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Dear Friends and Neighbors,

CentraCare care givers have been working around the clock for more than 20 months to care for you, your families and friends during COVID. We are committed to caring for every Minnesotan who needs us, and nothing will prevent us from doing so – even during these never-seen-before times.

The challenge of providing this level of care is that our hospital beds are often full. ERs in all of our hospitals are packed. And our clinical teams are exhausted. Early in the pandemic, our community stepped up in amazing ways to help us. We ask that you again join us in fighting this pandemic together.

How can you help?

  • Please get your COVID vaccines and booster shots. They are proven safe and effective in reducing COVID illness, keeping people out of the hospital, and preventing death.
  • If your situation is not an emergency, please use other care options, including:
  • If this is a medical emergency, call 9-1-1, or visit the ER.

Together, we can do this. Thank you for your support.

Ken Holmen, MD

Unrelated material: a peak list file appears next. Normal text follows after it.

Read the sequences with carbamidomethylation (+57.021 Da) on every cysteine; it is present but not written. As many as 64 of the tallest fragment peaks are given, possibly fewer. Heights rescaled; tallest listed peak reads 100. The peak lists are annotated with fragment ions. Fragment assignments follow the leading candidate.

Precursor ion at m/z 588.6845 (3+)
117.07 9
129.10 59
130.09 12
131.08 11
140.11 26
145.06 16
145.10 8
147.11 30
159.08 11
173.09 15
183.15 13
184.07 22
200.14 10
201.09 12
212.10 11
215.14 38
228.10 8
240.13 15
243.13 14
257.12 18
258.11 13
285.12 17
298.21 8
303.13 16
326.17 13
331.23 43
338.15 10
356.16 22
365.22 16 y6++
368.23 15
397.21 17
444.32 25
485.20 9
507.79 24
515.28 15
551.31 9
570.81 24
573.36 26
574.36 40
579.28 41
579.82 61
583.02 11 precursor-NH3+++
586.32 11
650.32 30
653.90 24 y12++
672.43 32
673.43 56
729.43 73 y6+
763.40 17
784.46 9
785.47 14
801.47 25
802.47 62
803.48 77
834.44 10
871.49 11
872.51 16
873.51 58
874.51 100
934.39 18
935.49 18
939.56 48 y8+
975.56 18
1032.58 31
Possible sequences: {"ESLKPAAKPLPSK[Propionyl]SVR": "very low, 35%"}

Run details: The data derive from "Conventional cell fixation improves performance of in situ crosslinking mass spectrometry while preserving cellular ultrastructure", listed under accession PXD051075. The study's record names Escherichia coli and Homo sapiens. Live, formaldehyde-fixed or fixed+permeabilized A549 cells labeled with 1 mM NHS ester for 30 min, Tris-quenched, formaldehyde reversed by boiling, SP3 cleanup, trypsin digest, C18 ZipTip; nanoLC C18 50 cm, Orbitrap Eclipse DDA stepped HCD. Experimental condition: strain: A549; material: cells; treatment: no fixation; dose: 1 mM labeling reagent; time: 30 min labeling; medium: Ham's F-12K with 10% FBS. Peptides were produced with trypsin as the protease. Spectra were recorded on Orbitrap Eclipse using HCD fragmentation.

President and CEO

Safety warnings for sugary drinks

Published in Diabetes Care, For the Health of It Author: Kimberly M. Dodds-Thompson, Registered Dietitian, Certified Diabetes Educator

Would a health warning label on a bottle of pop make you less inclined to buy it?

A recent study conducted an online shopping experiment for parents. They were divided groups to “buy” drinks for their kids with:

  • no warning labels on the beverages;
  • labels only listing calories; or
  • various warning labels about the potential health effects of sugary beverage intake including weight gain, obesity, type 2 diabetes and tooth decay.

Sixty percent in the groups with no labels chose a sugary drink. Out of the calorie labels group, 53 percent chose sugary drinks. Only 40 percent of the parents who saw the health warning labels chose a sugary drink.

The study was recently published in the journal Pediatrics. It concluded that health warning labels on sugar-sweetened beverages improved parents’ understanding of health harms associated with overconsumption of such beverages and may reduce parents’ purchase of sugar-sweetened beverages for their children.

Some sugary beverages have seven teaspoons of sugar in a 6.5-ounce serving — nearly twice the amount of recommended sugar daily intake for children. Pop is not the only culprit. Fruit drinks, flavored waters and sports drinks also may contain a lot of sugar.

I always tell patients to “eat their fruit rather than drink it.” Even 100 percent fruit juice contains a lot of sugar (about the same as pop). To me it isn’t worth the calories or the carbohydrates. And when you eat fruit, you get the benefit of the fiber and the feeling of fullness.

Water is always the best choice. You can make water a little more exciting by adding some sliced fruit such as lemons, limes, oranges or strawberries. You can even add cucumbers for a mild refreshing flavor.